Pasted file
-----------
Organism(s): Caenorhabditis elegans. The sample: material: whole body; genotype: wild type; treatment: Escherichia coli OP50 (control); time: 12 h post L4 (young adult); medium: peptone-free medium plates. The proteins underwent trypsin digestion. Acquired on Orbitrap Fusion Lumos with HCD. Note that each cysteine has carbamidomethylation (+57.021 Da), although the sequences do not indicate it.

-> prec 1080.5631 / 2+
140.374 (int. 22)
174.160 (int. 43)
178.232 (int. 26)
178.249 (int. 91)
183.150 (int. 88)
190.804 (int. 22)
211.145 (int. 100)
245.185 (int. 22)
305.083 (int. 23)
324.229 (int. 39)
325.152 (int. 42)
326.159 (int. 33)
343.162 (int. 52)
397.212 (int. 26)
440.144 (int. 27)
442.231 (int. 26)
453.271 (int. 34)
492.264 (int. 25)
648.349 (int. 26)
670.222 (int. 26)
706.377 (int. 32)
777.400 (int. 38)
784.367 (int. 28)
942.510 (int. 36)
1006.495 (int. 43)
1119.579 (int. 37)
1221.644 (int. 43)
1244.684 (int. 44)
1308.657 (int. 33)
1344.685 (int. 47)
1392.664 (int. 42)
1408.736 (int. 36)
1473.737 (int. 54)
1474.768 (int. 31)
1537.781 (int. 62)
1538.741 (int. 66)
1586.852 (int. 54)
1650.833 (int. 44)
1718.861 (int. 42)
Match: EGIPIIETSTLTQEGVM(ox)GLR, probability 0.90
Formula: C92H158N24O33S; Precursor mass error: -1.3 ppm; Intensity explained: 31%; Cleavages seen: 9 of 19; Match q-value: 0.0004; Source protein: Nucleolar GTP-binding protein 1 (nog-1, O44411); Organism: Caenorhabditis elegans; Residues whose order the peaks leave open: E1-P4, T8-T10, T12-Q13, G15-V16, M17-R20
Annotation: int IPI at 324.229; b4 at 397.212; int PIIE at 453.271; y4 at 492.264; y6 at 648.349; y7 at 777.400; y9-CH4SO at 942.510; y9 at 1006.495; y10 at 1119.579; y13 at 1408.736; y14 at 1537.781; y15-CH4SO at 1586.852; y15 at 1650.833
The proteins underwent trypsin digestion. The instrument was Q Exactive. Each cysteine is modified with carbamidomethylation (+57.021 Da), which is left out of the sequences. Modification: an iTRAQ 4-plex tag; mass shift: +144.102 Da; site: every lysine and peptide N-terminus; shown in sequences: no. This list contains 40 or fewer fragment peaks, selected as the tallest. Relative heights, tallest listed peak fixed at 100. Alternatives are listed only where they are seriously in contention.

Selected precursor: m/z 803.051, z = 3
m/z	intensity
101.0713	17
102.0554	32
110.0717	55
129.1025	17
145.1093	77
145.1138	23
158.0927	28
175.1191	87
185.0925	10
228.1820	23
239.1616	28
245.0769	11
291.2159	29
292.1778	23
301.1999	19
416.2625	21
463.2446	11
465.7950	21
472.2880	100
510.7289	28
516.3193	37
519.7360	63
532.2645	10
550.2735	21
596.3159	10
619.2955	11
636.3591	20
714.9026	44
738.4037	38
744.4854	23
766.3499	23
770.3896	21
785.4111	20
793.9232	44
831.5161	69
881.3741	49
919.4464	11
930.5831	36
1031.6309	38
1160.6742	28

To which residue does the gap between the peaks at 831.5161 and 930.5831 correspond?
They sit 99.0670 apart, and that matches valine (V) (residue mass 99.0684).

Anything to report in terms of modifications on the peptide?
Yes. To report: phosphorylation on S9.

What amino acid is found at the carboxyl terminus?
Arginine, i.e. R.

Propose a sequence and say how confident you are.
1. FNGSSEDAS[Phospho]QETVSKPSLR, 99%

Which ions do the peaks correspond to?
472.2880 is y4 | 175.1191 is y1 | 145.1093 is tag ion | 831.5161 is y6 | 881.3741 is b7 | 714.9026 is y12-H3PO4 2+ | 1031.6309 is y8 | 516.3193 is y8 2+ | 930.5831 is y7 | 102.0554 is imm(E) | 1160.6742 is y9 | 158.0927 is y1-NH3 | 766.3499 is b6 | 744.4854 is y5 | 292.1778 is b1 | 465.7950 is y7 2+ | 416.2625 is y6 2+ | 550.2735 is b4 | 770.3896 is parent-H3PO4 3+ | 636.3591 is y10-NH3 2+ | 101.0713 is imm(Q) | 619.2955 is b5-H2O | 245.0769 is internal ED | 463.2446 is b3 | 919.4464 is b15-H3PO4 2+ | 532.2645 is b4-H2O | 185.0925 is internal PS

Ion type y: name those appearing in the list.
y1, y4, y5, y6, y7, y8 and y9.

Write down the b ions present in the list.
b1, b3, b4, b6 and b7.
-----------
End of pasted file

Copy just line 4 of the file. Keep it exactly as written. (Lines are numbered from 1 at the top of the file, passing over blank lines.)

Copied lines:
174.160 (int. 43)